Jesse Owens background: Upon returning from the 1936 Olympic Games with 4 Gold Medals and records set that would take 25 years to be broken, Jesse Owens was NOT recognized by President Roosevelt or anyone in Washington. Undaunted, Jesse and wife Ruth went on to raise three beautiful daughters, Gloria, Beverly and Marlene. Sat on the board of the Chicago Boys Club and traveled the country as an inspirational speaker, addressing youth groups, civic meetings, PTA's and church organizations. Finally, in 1976 Jesse Owens was invited to the White House to be awarded the highest civilian honor of the USA - the Medal of Freedom. In 1979, he returned to the White House to be presented with the Living Legend Award and in 1990, he was posthumously awarded the Congressional Gold Medal  (facts supplied by Race Production Notes).

T&T Race Observation: Before the mid-1960's, it would seem most black people tended to be rather homogenized. Black and white seemed to dress alike, talk alike, enjoy the same entertainments, had mainly the same ideals and mannerisms. You would have thought race relations would have been easier back then, but I think it made it harder for the white race because of their need to feel superior.  Then we went into a period of Black Power and Blaxploitation, and eventually Hip Hop making the overall view of the black race as ethnic and urban. I think the stark difference actually made the white race feel more at ease.

Now, tensions have risen again, because the black race is once again becoming mainstream, including a brilliant, dignified yet, cool black President; which once again put the white race on "we're losing our superiority" high-alert.  Now, this is a generalization, of course. I'm usually not one for drawing color lines.  My closest friends, some I've known since first grade, are all white, and my black and white friends mix together just fine. And if I could be anyone in the world, I'd choose to be Gwen Stefani, so I don't mean to sound reverse racist.  However, when I see movies like Race, and "42" about Jackie Robinson, it strikes me that there's no "street" quality in these men, not that there's anything wrong with urban soul, but it's understandable to be put off by "Thug Life". The animosity these men endured was because they were the same as their counterparts, only better. Think about how crazy it is that years and years of oppression, discrimination and abuse, mainly comes down to mere jealousy...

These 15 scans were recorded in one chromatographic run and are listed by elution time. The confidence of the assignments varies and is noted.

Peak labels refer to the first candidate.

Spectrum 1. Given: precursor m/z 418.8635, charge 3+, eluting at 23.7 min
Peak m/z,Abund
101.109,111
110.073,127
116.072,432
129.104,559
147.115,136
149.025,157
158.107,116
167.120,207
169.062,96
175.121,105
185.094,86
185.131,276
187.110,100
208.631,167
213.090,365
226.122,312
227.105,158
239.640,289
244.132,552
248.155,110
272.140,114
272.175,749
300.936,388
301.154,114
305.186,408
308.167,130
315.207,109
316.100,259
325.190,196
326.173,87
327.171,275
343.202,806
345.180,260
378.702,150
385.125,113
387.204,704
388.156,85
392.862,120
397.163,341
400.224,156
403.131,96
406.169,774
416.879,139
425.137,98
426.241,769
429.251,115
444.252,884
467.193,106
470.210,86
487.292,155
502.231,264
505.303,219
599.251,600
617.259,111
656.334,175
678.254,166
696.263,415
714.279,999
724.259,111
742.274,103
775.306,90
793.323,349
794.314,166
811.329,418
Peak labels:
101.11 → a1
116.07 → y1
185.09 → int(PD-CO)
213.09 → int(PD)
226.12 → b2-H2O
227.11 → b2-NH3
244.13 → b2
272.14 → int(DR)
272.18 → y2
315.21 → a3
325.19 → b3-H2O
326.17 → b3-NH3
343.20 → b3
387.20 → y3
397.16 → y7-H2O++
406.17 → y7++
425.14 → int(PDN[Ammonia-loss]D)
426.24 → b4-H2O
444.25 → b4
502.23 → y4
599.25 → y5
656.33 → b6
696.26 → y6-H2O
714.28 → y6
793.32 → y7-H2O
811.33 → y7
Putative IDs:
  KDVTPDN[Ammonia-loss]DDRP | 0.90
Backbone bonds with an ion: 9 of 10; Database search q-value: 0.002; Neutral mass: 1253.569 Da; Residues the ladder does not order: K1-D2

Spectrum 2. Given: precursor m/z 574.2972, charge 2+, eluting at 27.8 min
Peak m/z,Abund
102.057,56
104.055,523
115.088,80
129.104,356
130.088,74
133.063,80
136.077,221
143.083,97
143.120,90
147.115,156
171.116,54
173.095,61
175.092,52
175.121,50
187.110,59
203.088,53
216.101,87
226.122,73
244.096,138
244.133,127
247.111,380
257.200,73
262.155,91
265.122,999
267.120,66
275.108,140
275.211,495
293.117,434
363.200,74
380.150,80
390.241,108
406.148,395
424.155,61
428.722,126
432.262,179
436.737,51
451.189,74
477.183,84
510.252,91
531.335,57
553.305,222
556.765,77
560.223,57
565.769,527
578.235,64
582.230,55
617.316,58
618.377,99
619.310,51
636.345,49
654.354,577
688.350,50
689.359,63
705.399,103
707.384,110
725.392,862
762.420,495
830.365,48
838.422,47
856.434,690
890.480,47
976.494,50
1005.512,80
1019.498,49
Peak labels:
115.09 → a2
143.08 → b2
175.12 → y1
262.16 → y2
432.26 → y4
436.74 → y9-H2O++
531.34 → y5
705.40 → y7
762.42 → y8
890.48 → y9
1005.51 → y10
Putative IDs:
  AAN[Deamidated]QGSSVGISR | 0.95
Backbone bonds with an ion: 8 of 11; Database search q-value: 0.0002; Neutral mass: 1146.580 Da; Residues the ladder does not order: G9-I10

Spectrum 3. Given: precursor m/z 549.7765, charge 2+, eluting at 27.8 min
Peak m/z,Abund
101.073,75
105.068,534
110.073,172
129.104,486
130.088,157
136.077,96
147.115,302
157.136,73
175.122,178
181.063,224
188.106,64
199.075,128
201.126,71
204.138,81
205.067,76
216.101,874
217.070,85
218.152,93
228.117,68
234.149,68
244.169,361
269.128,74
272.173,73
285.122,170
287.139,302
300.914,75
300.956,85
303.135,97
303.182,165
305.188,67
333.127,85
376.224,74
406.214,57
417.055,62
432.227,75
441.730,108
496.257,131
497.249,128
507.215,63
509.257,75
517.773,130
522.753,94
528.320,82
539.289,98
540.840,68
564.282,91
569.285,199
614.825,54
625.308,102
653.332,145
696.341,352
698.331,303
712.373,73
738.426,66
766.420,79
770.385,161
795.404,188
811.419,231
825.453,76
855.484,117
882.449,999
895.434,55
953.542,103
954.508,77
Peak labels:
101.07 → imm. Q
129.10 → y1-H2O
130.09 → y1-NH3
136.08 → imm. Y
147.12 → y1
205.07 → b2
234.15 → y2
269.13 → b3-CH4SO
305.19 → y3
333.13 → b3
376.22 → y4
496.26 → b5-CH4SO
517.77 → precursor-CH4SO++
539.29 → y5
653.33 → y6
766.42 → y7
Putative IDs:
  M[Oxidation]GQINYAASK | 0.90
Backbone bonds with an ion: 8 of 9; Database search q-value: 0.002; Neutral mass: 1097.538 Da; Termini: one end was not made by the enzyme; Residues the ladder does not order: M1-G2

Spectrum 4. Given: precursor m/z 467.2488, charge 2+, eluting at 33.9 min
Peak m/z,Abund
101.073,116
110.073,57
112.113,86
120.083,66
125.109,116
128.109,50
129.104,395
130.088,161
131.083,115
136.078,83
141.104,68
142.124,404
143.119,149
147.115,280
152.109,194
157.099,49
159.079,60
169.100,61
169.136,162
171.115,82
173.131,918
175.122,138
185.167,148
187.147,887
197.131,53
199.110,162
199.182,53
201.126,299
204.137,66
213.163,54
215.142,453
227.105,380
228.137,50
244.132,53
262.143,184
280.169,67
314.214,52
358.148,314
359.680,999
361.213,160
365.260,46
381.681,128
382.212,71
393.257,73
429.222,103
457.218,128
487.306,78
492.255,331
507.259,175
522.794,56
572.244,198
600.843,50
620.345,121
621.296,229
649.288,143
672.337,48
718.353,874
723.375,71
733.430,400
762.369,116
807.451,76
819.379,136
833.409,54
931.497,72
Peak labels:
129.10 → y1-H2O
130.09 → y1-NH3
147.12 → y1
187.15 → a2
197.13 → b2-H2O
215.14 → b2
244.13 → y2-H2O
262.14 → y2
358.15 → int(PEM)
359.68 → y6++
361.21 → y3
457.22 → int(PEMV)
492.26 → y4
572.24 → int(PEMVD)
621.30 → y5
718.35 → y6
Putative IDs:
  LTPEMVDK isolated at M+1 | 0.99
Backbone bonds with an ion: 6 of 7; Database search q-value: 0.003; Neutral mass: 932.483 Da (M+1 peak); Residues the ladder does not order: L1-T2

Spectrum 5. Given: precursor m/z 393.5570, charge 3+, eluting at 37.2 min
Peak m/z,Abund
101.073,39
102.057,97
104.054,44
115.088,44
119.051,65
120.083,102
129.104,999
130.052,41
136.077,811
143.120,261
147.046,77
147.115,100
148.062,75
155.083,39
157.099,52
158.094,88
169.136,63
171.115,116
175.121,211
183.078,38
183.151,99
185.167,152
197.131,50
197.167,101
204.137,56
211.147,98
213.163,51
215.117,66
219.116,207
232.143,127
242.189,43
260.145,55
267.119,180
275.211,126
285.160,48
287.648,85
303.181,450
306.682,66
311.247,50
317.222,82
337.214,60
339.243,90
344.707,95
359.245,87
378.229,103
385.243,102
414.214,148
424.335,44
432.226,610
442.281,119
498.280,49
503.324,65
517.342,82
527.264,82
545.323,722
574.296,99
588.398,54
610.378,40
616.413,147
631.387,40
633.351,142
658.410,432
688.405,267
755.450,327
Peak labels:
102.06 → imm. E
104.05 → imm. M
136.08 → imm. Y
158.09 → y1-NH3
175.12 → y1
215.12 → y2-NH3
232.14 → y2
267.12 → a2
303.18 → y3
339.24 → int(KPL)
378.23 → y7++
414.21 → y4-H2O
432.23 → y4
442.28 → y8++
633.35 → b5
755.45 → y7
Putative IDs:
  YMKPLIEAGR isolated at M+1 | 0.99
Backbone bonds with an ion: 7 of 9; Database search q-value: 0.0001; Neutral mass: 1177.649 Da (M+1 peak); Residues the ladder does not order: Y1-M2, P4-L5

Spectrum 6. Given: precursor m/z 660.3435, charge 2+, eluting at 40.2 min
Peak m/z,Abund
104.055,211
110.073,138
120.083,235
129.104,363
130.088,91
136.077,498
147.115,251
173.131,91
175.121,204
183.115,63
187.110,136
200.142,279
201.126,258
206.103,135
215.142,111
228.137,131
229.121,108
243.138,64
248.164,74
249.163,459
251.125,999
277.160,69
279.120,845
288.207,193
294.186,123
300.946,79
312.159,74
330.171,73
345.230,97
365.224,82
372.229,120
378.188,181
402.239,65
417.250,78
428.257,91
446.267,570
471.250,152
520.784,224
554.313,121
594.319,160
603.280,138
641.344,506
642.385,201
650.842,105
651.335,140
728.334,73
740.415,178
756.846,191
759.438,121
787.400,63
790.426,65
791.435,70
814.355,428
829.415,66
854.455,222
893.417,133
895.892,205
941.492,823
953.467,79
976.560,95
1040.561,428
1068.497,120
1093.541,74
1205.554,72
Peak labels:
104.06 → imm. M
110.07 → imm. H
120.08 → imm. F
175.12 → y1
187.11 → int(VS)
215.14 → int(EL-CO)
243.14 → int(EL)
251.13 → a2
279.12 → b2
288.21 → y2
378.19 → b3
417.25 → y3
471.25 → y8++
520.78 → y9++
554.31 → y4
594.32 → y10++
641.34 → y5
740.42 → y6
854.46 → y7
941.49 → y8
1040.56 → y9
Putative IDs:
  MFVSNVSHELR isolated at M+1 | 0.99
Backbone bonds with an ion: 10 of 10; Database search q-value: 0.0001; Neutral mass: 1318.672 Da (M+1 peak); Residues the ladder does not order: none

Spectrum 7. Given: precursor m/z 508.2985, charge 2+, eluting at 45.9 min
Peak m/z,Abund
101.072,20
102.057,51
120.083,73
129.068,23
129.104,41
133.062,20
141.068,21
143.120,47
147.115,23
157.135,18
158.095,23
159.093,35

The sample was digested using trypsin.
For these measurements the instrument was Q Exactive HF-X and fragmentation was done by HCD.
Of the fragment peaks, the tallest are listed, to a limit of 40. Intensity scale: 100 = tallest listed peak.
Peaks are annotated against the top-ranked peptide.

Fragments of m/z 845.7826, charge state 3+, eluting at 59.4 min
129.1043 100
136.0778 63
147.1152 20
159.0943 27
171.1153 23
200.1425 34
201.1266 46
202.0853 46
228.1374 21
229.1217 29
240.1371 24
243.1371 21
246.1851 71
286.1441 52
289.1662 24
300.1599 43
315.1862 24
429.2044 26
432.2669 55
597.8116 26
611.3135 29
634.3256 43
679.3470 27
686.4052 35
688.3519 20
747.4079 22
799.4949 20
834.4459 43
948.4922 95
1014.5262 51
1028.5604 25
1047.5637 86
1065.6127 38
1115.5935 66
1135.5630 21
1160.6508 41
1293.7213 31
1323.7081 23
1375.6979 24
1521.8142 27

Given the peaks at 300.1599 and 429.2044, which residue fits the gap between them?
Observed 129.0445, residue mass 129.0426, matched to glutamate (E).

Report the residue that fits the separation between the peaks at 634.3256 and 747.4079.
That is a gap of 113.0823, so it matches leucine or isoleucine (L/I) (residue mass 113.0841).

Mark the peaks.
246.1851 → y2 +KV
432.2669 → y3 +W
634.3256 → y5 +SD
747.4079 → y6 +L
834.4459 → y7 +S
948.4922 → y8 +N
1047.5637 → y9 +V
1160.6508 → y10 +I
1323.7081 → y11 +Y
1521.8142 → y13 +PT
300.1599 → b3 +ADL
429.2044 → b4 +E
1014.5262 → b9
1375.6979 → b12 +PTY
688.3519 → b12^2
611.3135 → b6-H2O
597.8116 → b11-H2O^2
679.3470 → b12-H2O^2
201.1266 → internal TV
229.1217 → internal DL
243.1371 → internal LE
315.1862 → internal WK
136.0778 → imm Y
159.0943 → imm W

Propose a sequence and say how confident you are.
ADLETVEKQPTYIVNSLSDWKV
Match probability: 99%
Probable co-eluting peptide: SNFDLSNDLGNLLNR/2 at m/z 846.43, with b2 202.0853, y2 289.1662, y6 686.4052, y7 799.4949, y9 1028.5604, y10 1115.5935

#RaceMovie opened in Theaters Friday, February 19, 2016 and I recommend everyone of all races, creeds or political affiliation go see it, because it's a good movie!

T &T's LAMB Score: 4.5 Outta 5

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is about discovering what I find pleasing in screening & eating - in case you missed it, the name is a play on Tinseltown using the Tines of a Fork.

Feel free to send me info on a film or new restaurant you'd like me to highlight.

Will there ever be a cap on movie prices?

Will we one day pay $20 a pop?

Why don't we pay on a scale?

A crap movie like everything Adam Sandler has ever done should cost about $4.50.
Big action movies like"Lord of the Rings", "Iron Man," "Transformers" are worth $10.
Woody Allen movie or something like "Silver Linings Playbook" $6-$7.
A chick flick or light comedy $5.75 and most Indie Films $5.25.

You could even do it by seasons - all summer block busters from May to August - $10
Sept - November 15th $3.50 - $4
Back to $10 for Thanksgiving and Christmas etc...

Or you can do it by A Actors ($9 - $10), B Actors ($6 - $7) TV actors on the big screen ($3.50 - $4)

Surely I'm not the first person to realize this makes sense. Has it been voted on in the Motion Picture Industry and then vetoed? If so, why?